“Okay, I can call and check nearby Hertz outlets to see if they have a compact that they can transfer”, he conceded.
I tell this story because when it played back the first time in my head during our drive along the American highway, I realised how much I’d grown as a mature consumer.
Frequent travellers mature as consumers the earliest, I think, because being abroad puts you closer to your survival than cruising mode. That means you’re more alert to people who don’t care about you (since at the back of their minds they probably won’t ever see you again) and might be out to profit off you. Ultimately for me, travel has made me a much more savvy consumer and accelerated my growth in self-reliance in general. And what more are we but consumers most of the time throughout our short lives?
So we got ourselves a Hyundai Elantra in the end. Renting with car companies is always an interesting experience because you never know what car you’re going to get exactly. I can’t say I’m disappointed this time. This white Elantra looks like as though it just slid out of the factory floor; it’s clean inside and outside and has only been driven 18,000 miles. I happily hopped in with Mei and pulled out of the driveway of Hilton Hotel like a play-pretend rich guy in a Ferrari.
In minutes we were on the great American highway. Even though this is the second time we’re driving in the US, the distance of the Interstate highways still remain unfathomable to my Singaporean mind. In fact the vastness of the United States is something I find difficult to wrap my head around even till this day. I like that.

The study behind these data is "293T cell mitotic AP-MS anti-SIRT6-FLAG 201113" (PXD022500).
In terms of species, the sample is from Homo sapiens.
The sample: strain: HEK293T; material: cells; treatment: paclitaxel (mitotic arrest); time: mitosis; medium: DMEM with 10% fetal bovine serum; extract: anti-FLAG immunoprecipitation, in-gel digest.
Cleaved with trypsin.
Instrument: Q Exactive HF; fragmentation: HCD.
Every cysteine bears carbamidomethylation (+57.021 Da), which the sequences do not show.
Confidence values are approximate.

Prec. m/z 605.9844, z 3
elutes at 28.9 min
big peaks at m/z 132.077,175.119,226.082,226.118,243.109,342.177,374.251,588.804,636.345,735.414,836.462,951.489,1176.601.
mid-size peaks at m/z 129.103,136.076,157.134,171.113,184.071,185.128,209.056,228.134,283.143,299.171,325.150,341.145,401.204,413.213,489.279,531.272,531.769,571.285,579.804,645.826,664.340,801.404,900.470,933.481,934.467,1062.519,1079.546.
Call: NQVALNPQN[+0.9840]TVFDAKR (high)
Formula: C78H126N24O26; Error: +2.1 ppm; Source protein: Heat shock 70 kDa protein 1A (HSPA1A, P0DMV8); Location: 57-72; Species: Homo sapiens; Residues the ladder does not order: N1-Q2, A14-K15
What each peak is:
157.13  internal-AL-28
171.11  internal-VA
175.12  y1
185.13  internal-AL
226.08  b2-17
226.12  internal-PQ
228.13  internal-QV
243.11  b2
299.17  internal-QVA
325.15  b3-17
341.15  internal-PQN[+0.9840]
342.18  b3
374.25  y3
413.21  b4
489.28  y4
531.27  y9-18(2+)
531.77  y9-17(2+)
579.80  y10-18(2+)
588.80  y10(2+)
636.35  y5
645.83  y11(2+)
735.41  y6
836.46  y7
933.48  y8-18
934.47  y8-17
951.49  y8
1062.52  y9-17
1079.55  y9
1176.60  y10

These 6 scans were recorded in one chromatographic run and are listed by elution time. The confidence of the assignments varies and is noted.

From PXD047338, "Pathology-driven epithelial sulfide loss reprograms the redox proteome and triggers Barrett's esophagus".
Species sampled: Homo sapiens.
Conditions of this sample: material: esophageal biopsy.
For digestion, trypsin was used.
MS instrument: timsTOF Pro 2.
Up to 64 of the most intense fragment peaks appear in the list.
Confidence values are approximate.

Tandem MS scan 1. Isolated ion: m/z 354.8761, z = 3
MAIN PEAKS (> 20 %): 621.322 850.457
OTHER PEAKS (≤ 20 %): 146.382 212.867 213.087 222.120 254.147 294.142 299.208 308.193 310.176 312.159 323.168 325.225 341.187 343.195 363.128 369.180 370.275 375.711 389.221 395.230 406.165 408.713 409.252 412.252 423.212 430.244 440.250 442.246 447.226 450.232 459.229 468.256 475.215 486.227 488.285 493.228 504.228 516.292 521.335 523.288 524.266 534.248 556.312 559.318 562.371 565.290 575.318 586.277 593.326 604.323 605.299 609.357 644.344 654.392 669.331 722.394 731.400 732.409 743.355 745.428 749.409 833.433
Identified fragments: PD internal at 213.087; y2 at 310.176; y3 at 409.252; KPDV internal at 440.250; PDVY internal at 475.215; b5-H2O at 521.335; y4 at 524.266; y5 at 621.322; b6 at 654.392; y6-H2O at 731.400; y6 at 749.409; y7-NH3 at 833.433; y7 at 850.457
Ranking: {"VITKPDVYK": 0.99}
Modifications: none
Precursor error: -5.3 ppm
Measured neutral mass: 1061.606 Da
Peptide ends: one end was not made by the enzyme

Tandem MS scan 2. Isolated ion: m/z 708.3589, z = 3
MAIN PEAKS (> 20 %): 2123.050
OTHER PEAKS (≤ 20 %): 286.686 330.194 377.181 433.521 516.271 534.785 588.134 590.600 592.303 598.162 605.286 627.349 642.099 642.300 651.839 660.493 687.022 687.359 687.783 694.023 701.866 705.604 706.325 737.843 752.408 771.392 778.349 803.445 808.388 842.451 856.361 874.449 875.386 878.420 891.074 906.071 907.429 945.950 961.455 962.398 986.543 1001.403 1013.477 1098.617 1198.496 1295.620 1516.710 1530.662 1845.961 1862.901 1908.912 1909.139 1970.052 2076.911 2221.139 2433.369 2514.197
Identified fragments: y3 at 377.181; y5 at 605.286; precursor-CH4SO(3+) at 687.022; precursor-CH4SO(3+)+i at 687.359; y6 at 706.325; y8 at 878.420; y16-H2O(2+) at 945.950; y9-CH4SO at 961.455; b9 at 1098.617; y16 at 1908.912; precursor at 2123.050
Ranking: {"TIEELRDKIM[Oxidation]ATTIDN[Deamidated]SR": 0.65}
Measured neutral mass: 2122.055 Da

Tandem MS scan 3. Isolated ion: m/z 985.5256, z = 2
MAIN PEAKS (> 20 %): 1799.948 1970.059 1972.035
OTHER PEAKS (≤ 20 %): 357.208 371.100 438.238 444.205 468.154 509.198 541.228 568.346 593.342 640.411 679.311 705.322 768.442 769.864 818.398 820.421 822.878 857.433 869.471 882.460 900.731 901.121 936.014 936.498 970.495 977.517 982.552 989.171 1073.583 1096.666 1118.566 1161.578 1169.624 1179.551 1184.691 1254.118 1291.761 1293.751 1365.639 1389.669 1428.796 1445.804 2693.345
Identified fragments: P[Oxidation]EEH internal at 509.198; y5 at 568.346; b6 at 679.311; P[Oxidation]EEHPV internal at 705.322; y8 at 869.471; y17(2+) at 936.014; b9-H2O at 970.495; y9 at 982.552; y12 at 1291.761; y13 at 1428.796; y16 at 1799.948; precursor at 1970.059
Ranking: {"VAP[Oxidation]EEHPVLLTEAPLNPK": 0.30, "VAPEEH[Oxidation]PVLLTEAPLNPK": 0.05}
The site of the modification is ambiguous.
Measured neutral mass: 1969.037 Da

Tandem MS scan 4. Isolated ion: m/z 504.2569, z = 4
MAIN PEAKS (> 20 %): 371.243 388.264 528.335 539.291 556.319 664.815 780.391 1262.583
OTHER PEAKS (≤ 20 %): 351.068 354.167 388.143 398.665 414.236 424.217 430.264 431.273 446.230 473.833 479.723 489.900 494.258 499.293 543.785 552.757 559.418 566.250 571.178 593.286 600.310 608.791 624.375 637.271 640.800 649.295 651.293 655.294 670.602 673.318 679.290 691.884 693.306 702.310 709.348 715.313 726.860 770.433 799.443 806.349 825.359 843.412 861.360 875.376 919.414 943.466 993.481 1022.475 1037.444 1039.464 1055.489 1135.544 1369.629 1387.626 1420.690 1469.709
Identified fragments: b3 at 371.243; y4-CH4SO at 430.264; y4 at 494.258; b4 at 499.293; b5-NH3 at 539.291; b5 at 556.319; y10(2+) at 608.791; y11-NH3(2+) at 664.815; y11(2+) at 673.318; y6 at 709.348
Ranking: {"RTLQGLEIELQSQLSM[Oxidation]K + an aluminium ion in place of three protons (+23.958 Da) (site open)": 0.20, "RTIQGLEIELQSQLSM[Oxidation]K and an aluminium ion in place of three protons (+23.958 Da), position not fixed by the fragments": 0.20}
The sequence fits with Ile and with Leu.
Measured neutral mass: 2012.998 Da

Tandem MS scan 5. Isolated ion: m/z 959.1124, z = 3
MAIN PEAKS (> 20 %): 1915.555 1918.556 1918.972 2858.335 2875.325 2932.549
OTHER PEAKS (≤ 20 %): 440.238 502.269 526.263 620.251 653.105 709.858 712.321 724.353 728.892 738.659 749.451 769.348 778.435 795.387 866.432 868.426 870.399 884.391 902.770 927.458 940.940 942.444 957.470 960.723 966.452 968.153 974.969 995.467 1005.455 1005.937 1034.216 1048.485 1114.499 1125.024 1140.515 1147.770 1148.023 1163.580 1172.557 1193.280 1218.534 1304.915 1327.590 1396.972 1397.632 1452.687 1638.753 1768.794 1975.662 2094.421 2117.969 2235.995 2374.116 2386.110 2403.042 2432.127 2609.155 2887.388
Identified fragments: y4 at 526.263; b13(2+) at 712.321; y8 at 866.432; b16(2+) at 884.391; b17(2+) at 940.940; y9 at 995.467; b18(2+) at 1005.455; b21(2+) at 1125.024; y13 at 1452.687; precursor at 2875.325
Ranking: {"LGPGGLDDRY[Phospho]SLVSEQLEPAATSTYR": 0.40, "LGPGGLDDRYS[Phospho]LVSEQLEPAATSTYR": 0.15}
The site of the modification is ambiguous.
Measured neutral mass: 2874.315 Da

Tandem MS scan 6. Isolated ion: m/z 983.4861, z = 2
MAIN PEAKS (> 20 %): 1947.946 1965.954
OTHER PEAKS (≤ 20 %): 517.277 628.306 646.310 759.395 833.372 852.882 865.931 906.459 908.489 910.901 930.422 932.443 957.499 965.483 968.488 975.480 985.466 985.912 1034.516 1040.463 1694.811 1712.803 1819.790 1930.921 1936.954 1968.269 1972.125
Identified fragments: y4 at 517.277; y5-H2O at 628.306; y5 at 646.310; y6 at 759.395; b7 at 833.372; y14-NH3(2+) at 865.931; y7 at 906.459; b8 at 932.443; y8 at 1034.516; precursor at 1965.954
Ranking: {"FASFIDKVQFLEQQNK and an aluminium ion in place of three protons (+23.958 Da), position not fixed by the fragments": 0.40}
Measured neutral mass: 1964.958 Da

Enroute to Bakersfield from Los Angeles where we’ll spend the night the ‘Car Pool Only’ lane caught my eye. It’s actually quite hard to miss, since it’s the leftmost lane meaning it’s the fastest lane. Somehow I’d forgotten all about it, this wondrous piece of social engineering.
A car pool lane here is meant only for cars with two or more people in the car. So drivers who are alone cannot access the lane to skip traffic and drive comfortably at 80 mph (132 km/h). What a brilliant invention! By reserving an entire lane on the highway for cars with two or more people, the state government is nudging people to car pool. They’re effectively saying “Hey, if you wanna get around faster, you can do it on this lane. We’ve reserved it just for you. All you need to do is bring a passenger or be one with your friend!”
I’m not sure of the numbers but I’m quite confident this has an impact on the number of car owners in the state of California. It boils down to two options:
- Buy a car to use on your own (ie. single driver) most of the time -> drive in congestion-prone traffic
- Buy a car only if I know my partner or someone from my family will ride with me most of the time -> drive more or less congestion-free
Since heavy traffic is the biggest pain in the anus for drivers, especially for those like me, I think this is a strong incentive. The sight of an empty express lane on a congested highway gets people thinking. It got me thinking for sure. I hope the Singapore government will seriously consider implementing this on our expressways eventually…